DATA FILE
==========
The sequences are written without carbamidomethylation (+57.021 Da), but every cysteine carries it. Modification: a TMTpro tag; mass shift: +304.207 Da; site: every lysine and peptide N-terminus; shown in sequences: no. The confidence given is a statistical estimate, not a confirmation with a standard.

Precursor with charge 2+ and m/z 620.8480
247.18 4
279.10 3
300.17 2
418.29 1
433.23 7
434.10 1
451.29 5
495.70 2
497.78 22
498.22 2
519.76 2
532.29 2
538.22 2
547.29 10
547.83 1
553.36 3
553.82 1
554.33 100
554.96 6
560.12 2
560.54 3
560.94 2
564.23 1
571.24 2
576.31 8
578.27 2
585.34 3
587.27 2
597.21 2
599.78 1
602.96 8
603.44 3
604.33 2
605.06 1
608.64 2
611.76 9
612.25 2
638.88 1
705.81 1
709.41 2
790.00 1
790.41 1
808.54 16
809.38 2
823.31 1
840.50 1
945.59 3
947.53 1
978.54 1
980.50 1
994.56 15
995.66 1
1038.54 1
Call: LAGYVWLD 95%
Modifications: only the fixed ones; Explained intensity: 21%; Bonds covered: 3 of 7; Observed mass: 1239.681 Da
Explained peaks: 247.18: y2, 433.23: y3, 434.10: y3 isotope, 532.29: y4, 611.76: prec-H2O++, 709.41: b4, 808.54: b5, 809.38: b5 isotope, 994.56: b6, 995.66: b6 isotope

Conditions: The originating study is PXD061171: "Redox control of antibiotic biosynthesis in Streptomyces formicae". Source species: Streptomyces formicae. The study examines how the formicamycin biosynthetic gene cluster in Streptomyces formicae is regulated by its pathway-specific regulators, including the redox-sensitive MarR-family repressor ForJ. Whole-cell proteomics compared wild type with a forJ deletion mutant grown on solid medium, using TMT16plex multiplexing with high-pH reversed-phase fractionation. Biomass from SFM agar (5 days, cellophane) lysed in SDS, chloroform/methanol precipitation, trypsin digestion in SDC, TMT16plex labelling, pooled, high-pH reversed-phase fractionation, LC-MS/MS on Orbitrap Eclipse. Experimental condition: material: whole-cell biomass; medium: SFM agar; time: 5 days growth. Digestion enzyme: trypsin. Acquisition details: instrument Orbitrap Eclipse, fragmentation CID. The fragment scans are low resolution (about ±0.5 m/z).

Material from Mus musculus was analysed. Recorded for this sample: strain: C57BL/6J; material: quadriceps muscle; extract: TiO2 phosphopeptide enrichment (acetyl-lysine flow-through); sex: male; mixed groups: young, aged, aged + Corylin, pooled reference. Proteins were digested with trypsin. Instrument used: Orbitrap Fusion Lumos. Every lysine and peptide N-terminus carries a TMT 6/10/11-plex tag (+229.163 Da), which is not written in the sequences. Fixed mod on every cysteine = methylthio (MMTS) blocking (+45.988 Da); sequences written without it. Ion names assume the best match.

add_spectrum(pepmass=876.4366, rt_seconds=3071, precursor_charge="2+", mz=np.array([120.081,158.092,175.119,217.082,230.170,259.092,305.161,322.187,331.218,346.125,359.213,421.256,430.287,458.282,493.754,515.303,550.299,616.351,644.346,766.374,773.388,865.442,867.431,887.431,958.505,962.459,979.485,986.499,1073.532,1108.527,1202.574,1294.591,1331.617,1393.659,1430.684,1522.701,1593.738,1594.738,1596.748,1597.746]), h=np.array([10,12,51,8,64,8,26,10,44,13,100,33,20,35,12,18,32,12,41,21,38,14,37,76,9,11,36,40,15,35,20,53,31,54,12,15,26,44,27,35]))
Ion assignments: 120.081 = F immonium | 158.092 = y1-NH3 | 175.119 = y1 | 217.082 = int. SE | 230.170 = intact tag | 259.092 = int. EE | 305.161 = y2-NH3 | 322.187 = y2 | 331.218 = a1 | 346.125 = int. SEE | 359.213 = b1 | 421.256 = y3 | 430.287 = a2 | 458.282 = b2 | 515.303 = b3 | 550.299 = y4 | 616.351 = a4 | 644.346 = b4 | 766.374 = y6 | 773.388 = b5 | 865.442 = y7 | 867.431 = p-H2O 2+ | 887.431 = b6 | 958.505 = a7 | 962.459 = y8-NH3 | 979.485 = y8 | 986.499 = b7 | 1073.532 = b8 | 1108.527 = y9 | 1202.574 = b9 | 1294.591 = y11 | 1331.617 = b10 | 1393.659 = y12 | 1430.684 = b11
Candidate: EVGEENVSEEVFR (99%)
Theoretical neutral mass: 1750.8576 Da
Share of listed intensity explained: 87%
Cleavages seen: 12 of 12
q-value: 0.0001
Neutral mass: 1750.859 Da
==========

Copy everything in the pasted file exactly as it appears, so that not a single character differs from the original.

The sequences are written without carbamidomethylation (+57.021 Da), but every cysteine carries it. Modification: a TMTpro tag; mass shift: +304.207 Da; site: every lysine and peptide N-terminus; shown in sequences: no. The confidence given is a statistical estimate, not a confirmation with a standard.

Precursor with charge 2+ and m/z 620.8480
247.18 4
279.10 3
300.17 2
418.29 1
433.23 7
434.10 1
451.29 5
495.70 2
497.78 22
498.22 2
519.76 2
532.29 2
538.22 2
547.29 10
547.83 1
553.36 3
553.82 1
554.33 100
554.96 6
560.12 2
560.54 3
560.94 2
564.23 1
571.24 2
576.31 8
578.27 2
585.34 3
587.27 2
597.21 2
599.78 1
602.96 8
603.44 3
604.33 2
605.06 1
608.64 2
611.76 9
612.25 2
638.88 1
705.81 1
709.41 2
790.00 1
790.41 1
808.54 16
809.38 2
823.31 1
840.50 1
945.59 3
947.53 1
978.54 1
980.50 1
994.56 15
995.66 1
1038.54 1
Call: LAGYVWLD 95%
Modifications: only the fixed ones; Explained intensity: 21%; Bonds covered: 3 of 7; Observed mass: 1239.681 Da
Explained peaks: 247.18: y2, 433.23: y3, 434.10: y3 isotope, 532.29: y4, 611.76: prec-H2O++, 709.41: b4, 808.54: b5, 809.38: b5 isotope, 994.56: b6, 995.66: b6 isotope

Conditions: The originating study is PXD061171: "Redox control of antibiotic biosynthesis in Streptomyces formicae". Source species: Streptomyces formicae. The study examines how the formicamycin biosynthetic gene cluster in Streptomyces formicae is regulated by its pathway-specific regulators, including the redox-sensitive MarR-family repressor ForJ. Whole-cell proteomics compared wild type with a forJ deletion mutant grown on solid medium, using TMT16plex multiplexing with high-pH reversed-phase fractionation. Biomass from SFM agar (5 days, cellophane) lysed in SDS, chloroform/methanol precipitation, trypsin digestion in SDC, TMT16plex labelling, pooled, high-pH reversed-phase fractionation, LC-MS/MS on Orbitrap Eclipse. Experimental condition: material: whole-cell biomass; medium: SFM agar; time: 5 days growth. Digestion enzyme: trypsin. Acquisition details: instrument Orbitrap Eclipse, fragmentation CID. The fragment scans are low resolution (about ±0.5 m/z).

Material from Mus musculus was analysed. Recorded for this sample: strain: C57BL/6J; material: quadriceps muscle; extract: TiO2 phosphopeptide enrichment (acetyl-lysine flow-through); sex: male; mixed groups: young, aged, aged + Corylin, pooled reference. Proteins were digested with trypsin. Instrument used: Orbitrap Fusion Lumos. Every lysine and peptide N-terminus carries a TMT 6/10/11-plex tag (+229.163 Da), which is not written in the sequences. Fixed mod on every cysteine = methylthio (MMTS) blocking (+45.988 Da); sequences written without it. Ion names assume the best match.

add_spectrum(pepmass=876.4366, rt_seconds=3071, precursor_charge="2+", mz=np.array([120.081,158.092,175.119,217.082,230.170,259.092,305.161,322.187,331.218,346.125,359.213,421.256,430.287,458.282,493.754,515.303,550.299,616.351,644.346,766.374,773.388,865.442,867.431,887.431,958.505,962.459,979.485,986.499,1073.532,1108.527,1202.574,1294.591,1331.617,1393.659,1430.684,1522.701,1593.738,1594.738,1596.748,1597.746]), h=np.array([10,12,51,8,64,8,26,10,44,13,100,33,20,35,12,18,32,12,41,21,38,14,37,76,9,11,36,40,15,35,20,53,31,54,12,15,26,44,27,35]))
Ion assignments: 120.081 = F immonium | 158.092 = y1-NH3 | 175.119 = y1 | 217.082 = int. SE | 230.170 = intact tag | 259.092 = int. EE | 305.161 = y2-NH3 | 322.187 = y2 | 331.218 = a1 | 346.125 = int. SEE | 359.213 = b1 | 421.256 = y3 | 430.287 = a2 | 458.282 = b2 | 515.303 = b3 | 550.299 = y4 | 616.351 = a4 | 644.346 = b4 | 766.374 = y6 | 773.388 = b5 | 865.442 = y7 | 867.431 = p-H2O 2+ | 887.431 = b6 | 958.505 = a7 | 962.459 = y8-NH3 | 979.485 = y8 | 986.499 = b7 | 1073.532 = b8 | 1108.527 = y9 | 1202.574 = b9 | 1294.591 = y11 | 1331.617 = b10 | 1393.659 = y12 | 1430.684 = b11
Candidate: EVGEENVSEEVFR (99%)
Theoretical neutral mass: 1750.8576 Da
Share of listed intensity explained: 87%
Cleavages seen: 12 of 12
q-value: 0.0001
Neutral mass: 1750.859 Da